The ACT is only one of Connelly’s many high school accomplishments. He was a regional winner for the Math Team his freshman and sophomore years and placed 7th in state this year as an individual. His Math Team was the first team from Providence to qualify for state as a team. He also is a drum major in the marching band, performs in the concert, jazz and pep bands, and is a member of the Theater Club.

“Eric is a young man who commits himself to living up to his full potential every waking second of the day,” Providence Principal Don Sebestyen said.

Shepard’s Mike Peretz has always been up for a challenge. At 16 years of age, he will be a young senior next year, having combined first and second grade in a single academic year.

Next year he is planning to participate in the Siemens “We Can Change the World Challenge.” He and fellow student Kim Kosman will build a biodiesel converter that runs on solar and possibly wind power. It will turn oil into diesel fuel and reduce emissions by 80 percent, Peretz said.

“It seemed like it would be fun to do something that could have a wider impact,” he said.

There also is a chance to win a college scholarship and Peretz has his sites on Carnegie Mellon University, or Princeton or Stanford, but will “go wherever I get accepted.” His goal is to be a software developer for Google. “I want to make it more user friendly,” he said.

Peretz said he wants to get involved with the board of education, believing that if the board has input from students and teachers it could help direct education away from statistics and test scores and more toward learning.

“I am very proud of Mike,” Shepard Principal Josh Barron said. “He’s very eager to try different things and experiment.”

Even though he admitted he crammed for the ACT — buying practices tests off Amazon the week before –—Peretz said the last 10 years of classes and test-taking prepared him for it, too. So also did his efforts on Shepard’s speech team — where he placed sixth this year in a state tournament, giving an impromptu speech.

“I was really hoping for a 35. When I looked up the score on my iPad and saw the 36, I jumped a little bit, then ran and told my parents. My hand was shaking,” he said.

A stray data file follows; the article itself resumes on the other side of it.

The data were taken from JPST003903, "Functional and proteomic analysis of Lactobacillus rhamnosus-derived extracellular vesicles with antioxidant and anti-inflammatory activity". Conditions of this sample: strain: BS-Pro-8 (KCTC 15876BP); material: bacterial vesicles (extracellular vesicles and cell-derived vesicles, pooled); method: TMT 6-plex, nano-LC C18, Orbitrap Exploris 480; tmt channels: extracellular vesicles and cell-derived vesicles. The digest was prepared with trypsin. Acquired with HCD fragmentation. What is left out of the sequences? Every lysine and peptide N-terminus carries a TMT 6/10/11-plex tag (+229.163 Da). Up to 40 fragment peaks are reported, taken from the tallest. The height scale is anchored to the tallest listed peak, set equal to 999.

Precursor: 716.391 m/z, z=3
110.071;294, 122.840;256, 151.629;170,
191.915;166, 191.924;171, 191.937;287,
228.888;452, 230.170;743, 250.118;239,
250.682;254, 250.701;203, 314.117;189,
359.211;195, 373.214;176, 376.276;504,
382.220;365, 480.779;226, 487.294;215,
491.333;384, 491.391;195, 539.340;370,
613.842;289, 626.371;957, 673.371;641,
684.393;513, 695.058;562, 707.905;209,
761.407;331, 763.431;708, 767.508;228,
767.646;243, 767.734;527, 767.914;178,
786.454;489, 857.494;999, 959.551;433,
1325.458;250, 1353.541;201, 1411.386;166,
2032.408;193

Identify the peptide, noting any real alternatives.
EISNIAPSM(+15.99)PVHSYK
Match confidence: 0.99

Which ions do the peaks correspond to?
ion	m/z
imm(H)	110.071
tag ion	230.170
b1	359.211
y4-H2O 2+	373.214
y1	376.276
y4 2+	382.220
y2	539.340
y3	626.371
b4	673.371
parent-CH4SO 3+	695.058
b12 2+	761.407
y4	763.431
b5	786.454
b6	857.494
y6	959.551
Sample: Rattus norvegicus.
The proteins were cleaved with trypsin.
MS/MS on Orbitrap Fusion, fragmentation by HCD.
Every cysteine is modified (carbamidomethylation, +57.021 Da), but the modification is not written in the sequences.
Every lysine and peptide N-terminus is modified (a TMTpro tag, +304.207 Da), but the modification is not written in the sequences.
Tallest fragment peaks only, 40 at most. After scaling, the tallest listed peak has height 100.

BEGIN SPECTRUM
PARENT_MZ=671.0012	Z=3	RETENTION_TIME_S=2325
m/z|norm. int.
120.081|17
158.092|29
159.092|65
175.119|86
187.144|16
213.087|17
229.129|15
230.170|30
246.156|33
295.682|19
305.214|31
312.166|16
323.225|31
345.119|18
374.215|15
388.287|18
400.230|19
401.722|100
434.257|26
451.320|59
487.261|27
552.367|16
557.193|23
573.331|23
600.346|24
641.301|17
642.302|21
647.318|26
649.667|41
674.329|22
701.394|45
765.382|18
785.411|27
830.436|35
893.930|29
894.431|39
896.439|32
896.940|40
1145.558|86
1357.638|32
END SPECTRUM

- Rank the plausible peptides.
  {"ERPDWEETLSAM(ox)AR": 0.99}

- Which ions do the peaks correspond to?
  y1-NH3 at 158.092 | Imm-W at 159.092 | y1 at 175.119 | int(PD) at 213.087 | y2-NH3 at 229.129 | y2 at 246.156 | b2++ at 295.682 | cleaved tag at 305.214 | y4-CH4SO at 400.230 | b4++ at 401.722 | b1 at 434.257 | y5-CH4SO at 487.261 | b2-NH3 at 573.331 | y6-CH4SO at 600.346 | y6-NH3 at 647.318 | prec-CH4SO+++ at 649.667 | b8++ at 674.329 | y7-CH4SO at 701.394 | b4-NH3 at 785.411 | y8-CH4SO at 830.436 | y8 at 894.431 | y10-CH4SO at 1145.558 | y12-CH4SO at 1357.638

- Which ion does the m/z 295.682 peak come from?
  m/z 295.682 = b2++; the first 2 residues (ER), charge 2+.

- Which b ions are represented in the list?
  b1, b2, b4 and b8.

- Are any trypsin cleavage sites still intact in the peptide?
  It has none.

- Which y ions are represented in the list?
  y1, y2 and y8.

Adam Gleisner scored a 35 the first time he took the ACT, and got the 36 on his second try.

“Even though it is only one more point, it feels like a whole lot more,” the Sandburg junior said. “Seeing it (36) was so weird.”

“It was a relief,” said his classmate Paige Kordas, who achieved her 36 on the first attempt. She didn’t want to deal with the pressure of “almost” making it.

The two high school cross country runners have MIT on their lists of college possibilities. Gleisner also is considering Northwestern to study engineering or computer science. Kordas’ list also includes Washington University, Duke, Purdue and the University of Illinois for engineering or a biomedical field. Both see themselves as professors in their futures.

“I always liked research and explaining things and finding out about new things,” Gleisner said.

“I really like explaining things to people, and helping other people who are learning,” Kordas echoed.

The two also enjoy taking tests, and both have participated in Worldwide Youth in Science and Engineering — WYSE — sponsored by the University of Illinois. This is an academic challenge that consists of a series of tests, in which they have 40 minutes to answer 30 to 100 questions.

Compared with that, the ACT was easy.

“There’s no sense stressing about it,” Gleisner said about taking the ACT or any other test. “I just try to stay calm, get some sleep and do well.”